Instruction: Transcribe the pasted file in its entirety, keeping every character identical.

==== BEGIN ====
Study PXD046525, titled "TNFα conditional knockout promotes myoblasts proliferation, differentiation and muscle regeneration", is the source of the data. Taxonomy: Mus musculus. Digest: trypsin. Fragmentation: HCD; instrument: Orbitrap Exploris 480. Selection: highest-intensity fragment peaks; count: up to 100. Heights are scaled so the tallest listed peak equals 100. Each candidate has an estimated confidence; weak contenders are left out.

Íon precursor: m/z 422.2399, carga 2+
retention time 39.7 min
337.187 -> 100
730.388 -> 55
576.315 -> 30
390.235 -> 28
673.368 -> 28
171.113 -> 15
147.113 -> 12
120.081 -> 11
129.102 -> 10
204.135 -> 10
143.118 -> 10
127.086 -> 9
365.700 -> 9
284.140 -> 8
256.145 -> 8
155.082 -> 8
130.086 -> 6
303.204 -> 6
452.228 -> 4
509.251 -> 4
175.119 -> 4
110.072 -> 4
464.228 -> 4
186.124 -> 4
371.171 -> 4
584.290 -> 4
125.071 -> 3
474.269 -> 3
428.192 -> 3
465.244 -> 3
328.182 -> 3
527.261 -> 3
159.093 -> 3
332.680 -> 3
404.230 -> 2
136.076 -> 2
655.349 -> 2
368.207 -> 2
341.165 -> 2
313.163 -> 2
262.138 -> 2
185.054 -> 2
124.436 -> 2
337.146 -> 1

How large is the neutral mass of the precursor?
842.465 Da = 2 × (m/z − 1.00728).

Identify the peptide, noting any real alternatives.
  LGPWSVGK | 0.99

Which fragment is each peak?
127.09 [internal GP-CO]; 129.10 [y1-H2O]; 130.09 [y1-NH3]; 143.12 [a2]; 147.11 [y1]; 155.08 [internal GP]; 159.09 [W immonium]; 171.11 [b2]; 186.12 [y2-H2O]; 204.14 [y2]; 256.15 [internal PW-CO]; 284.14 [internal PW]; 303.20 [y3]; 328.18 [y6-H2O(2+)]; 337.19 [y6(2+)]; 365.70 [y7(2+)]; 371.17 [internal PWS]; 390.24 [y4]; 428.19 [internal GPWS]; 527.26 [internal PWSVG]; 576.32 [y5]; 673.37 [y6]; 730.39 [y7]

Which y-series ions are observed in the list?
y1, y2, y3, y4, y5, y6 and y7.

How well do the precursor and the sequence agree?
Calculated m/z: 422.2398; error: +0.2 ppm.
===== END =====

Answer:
Study PXD046525, titled "TNFα conditional knockout promotes myoblasts proliferation, differentiation and muscle regeneration", is the source of the data. Taxonomy: Mus musculus. Digest: trypsin. Fragmentation: HCD; instrument: Orbitrap Exploris 480. Selection: highest-intensity fragment peaks; count: up to 100. Heights are scaled so the tallest listed peak equals 100. Each candidate has an estimated confidence; weak contenders are left out.

Íon precursor: m/z 422.2399, carga 2+
retention time 39.7 min
337.187 -> 100
730.388 -> 55
576.315 -> 30
390.235 -> 28
673.368 -> 28
171.113 -> 15
147.113 -> 12
120.081 -> 11
129.102 -> 10
204.135 -> 10
143.118 -> 10
127.086 -> 9
365.700 -> 9
284.140 -> 8
256.145 -> 8
155.082 -> 8
130.086 -> 6
303.204 -> 6
452.228 -> 4
509.251 -> 4
175.119 -> 4
110.072 -> 4
464.228 -> 4
186.124 -> 4
371.171 -> 4
584.290 -> 4
125.071 -> 3
474.269 -> 3
428.192 -> 3
465.244 -> 3
328.182 -> 3
527.261 -> 3
159.093 -> 3
332.680 -> 3
404.230 -> 2
136.076 -> 2
655.349 -> 2
368.207 -> 2
341.165 -> 2
313.163 -> 2
262.138 -> 2
185.054 -> 2
124.436 -> 2
337.146 -> 1

How large is the neutral mass of the precursor?
842.465 Da = 2 × (m/z − 1.00728).

Identify the peptide, noting any real alternatives.
  LGPWSVGK | 0.99

Which fragment is each peak?
127.09 [internal GP-CO]; 129.10 [y1-H2O]; 130.09 [y1-NH3]; 143.12 [a2]; 147.11 [y1]; 155.08 [internal GP]; 159.09 [W immonium]; 171.11 [b2]; 186.12 [y2-H2O]; 204.14 [y2]; 256.15 [internal PW-CO]; 284.14 [internal PW]; 303.20 [y3]; 328.18 [y6-H2O(2+)]; 337.19 [y6(2+)]; 365.70 [y7(2+)]; 371.17 [internal PWS]; 390.24 [y4]; 428.19 [internal GPWS]; 527.26 [internal PWSVG]; 576.32 [y5]; 673.37 [y6]; 730.39 [y7]

Which y-series ions are observed in the list?
y1, y2, y3, y4, y5, y6 and y7.

How well do the precursor and the sequence agree?
Calculated m/z: 422.2398; error: +0.2 ppm.